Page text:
Arizona Hospital Network Agrees to $35 Million FCA Settlement
In the largest settlement ever in Arizona for a violation of the False Claims Act, Carondelet Health Network, an Arizona nonprofit corporation doing business as Carondelet St. Mary’s Hospital and Carondelet St. Joseph’s Hospital (Tucson) has paid $35 million to settle allegations that it had submitted false claims for inpatient rehabilitation facility (IRF) services. Whistleblower […]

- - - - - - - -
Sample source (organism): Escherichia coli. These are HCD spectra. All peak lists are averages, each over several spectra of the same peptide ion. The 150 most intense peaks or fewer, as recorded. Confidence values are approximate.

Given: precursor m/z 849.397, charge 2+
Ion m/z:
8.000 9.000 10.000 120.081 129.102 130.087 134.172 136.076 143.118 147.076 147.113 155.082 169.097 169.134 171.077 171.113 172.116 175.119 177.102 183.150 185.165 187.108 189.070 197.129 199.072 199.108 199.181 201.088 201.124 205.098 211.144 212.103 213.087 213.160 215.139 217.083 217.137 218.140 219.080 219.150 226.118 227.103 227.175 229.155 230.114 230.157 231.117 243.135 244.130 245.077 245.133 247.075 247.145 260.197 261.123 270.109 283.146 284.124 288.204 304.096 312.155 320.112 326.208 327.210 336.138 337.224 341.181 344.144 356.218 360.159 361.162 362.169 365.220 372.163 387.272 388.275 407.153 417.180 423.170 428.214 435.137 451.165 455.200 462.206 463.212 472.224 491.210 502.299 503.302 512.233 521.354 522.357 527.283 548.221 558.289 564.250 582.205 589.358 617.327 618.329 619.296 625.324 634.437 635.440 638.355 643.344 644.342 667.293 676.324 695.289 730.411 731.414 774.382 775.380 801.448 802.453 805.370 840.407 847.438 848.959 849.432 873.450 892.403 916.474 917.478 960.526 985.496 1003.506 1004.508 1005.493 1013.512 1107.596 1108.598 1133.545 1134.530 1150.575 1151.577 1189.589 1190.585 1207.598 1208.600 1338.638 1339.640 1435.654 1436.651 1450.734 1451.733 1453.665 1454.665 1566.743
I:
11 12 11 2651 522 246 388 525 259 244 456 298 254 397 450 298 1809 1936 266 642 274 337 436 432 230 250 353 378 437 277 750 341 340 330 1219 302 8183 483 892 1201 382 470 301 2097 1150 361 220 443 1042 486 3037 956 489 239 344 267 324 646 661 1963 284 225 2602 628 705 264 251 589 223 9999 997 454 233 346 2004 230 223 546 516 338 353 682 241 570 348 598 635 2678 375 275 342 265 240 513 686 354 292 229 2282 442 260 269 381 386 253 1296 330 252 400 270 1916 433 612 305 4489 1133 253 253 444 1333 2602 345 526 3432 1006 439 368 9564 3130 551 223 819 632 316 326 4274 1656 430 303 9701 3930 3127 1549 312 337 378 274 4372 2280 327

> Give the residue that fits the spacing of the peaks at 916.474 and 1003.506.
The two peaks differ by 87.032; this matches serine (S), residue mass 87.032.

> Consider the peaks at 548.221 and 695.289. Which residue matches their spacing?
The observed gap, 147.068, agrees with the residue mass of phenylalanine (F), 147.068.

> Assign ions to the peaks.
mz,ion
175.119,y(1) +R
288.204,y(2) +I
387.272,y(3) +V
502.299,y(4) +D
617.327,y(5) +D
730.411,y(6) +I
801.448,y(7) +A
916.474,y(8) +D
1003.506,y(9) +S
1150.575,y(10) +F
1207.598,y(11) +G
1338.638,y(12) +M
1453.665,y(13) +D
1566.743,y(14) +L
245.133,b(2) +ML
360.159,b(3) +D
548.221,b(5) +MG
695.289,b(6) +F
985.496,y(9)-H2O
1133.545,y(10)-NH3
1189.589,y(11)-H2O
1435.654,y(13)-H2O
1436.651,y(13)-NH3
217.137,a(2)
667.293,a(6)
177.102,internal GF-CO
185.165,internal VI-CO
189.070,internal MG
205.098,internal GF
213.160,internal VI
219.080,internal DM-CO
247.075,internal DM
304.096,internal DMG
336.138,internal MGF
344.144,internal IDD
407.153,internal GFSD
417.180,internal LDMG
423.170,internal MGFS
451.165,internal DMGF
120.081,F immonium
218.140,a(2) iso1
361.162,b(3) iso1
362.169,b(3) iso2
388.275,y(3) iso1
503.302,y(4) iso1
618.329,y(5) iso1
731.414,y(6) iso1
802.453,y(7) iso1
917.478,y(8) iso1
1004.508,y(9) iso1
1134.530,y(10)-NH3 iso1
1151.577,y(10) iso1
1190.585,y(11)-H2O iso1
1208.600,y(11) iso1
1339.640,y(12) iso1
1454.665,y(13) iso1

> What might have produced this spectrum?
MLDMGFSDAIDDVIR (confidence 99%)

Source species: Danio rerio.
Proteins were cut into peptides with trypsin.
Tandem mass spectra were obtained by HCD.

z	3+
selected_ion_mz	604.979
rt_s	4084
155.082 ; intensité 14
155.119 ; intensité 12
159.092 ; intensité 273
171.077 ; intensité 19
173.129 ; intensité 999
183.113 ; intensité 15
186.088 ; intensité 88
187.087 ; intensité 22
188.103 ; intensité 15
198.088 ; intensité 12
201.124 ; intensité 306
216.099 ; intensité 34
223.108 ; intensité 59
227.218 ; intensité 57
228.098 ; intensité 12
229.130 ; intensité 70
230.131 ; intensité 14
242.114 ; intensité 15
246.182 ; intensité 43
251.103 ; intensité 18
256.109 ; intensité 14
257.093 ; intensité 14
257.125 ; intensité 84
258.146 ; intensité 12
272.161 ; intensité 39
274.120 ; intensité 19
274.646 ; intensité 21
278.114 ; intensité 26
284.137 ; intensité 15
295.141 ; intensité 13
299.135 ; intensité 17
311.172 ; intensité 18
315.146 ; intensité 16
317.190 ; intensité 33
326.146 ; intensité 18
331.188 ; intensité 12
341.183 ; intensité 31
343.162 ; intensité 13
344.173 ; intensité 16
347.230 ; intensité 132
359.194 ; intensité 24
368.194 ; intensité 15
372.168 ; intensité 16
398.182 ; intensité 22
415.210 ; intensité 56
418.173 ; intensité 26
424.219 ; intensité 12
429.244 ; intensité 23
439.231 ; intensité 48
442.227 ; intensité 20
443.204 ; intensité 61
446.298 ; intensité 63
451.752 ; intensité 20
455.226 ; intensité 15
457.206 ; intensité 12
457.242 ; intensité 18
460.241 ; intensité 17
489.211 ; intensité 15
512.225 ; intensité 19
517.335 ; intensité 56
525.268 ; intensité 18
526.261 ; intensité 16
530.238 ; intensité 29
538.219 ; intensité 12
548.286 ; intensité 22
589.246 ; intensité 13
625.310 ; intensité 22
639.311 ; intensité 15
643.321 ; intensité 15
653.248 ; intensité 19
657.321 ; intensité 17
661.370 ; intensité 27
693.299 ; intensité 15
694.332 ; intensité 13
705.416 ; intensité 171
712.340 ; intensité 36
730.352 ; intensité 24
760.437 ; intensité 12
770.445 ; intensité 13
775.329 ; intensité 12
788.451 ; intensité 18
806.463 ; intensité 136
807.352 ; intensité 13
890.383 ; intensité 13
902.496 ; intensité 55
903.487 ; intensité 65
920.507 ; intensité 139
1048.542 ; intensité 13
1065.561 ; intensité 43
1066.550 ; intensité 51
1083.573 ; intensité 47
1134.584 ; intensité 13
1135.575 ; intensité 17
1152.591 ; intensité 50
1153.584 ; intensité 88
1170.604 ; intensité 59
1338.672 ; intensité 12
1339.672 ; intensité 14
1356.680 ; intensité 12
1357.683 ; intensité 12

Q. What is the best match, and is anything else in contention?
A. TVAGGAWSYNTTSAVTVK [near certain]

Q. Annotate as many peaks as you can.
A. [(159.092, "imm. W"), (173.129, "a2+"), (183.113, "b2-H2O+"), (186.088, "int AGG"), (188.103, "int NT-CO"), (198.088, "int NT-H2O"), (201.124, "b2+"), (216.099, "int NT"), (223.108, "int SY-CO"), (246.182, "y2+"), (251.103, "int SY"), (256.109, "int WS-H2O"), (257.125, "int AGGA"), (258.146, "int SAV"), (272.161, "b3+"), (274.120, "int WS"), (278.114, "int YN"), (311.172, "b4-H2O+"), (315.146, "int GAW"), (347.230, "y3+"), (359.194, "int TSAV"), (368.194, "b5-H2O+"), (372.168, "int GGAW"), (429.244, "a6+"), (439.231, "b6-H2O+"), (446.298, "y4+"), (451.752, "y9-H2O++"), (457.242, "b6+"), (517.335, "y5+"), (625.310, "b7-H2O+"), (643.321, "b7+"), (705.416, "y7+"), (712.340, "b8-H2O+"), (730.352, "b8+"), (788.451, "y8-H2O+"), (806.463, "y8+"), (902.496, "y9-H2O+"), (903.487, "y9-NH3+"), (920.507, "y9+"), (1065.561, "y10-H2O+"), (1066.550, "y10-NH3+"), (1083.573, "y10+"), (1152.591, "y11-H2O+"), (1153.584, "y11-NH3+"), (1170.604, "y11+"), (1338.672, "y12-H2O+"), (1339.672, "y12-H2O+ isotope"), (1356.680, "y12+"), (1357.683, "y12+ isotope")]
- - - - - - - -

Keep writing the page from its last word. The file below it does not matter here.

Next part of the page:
In the largest settlement ever in Arizona for a violation of the False Claims Act, Carondelet Health Network, an Arizona nonprofit corporation doing business as Carondelet St. Mary’s Hospital and Carondelet St. Joseph’s Hospital (Tucson) has paid $35 million to settle allegations that it had submitted false claims for inpatient rehabilitation facility (IRF) services. Whistleblower Jacqueline Bloink, a Carondelet employee who worked as a corporate responsibility coordinator, filed the lawsuit in November 2011. Bloink will receive $5.95 million for her part in the suit in addition to payment for her attorneys’ fees and related costs. Corporate Compliance Office Knew About the Overpayments What makes this case interesting and important for compliance officers working in large health systems is that Carondelet had a corporate compliance program in place and that the corporate compliance officer has known about the problems since at least 2008, according to court documents. Carondelet had conducted audits in 2008, 2009, 2010, and 2011 that consistently identified the problem claims and the overpayments due the Medicare and other government programs as a routine part of the audit provisions of their own compliance program. The results of these audits were discussed among management-level employees and corrective actions were put into place. Carondelet is a member of the Ascension Health system and uses the Corporate Responsibility Program Effectiveness Assessment protocol designed by the Ascension Health Corporate Responsibility Department. While the audits are required by Ascension’s corporate responsibility department, Ascension does not see the results of the audits. In 2010, Corporate Responsibility Coordinator Rachel Harnish completed an IRF audit. This was prior to the audits conducted by Bloink. Harnish’s audits revealed error rates similar to Bloink’s. One problem area was with the intensity of therapy. Intensity requirements must be met unless there is a patient related reason to miss a therapy session. According to the court documents, the majority of cases lacking intensity were due to staffing issues, not patient inability to participate. Despite the consistent failure of the corrective actions and the repeated audits that demonstrated that overpayments were being received, Carondelet failed to repay Medicare until 2010 when it refunded $24 million, just prior to becoming aware of the whistleblower lawsuit. Even though it was a substantial amount, it was too little and it was way too late. Further, a subsequent audit conducted in 2011 by Bloink revealed the problem persisted and overpayments were still being received. Even faced with that, Carondelet did not make any more repayments. Knowing and Willful The overpayments occurred because Carondelet provided IRF services for patients that did not warrant inpatient services and hence were not properly reimbursable as inpatients. According to the court record, “Carondelet knowingly and willfully failed to notify Medicare of the results of its audits, and further knowingly and willfully failed to reimburse Medicare for services that did not meet Medicare’s requirements.” The court documents seem to describe a health system that had a compliance program in place and was following its audit protocols. It was examining itself on a regular basis and was reporting the results to upper management. The compliance program was developing and implementing, or so it thought, corrective actions that should have resolved the issue but never seemed to have worked. In fact, it appears that the only part of the compliance program that was not working was the part where Carondelet refunded acknowledged and documented overpayments. From the prosecutor’s perspective, as surmised from the announcement regarding the disclosure and refund that occurred just prior to Carondelet becoming aware of the lawsuit, there was concern that Carondelet’s disclosure and repayment was not timely, complete, or adequate. In spite of this, the government gave some consideration to Carondelet regarding its compliance efforts when deciding on the settlement amount. It could have been a lot worse, especially with the current requirements that repayments be made within 60 days. Takeaway: There is a lesson here for all compliance officers and executive-level administrators. The most important part of a compliance program is taking effective action to fully and properly resolve discovered problems and promptly repay any overpayments identified.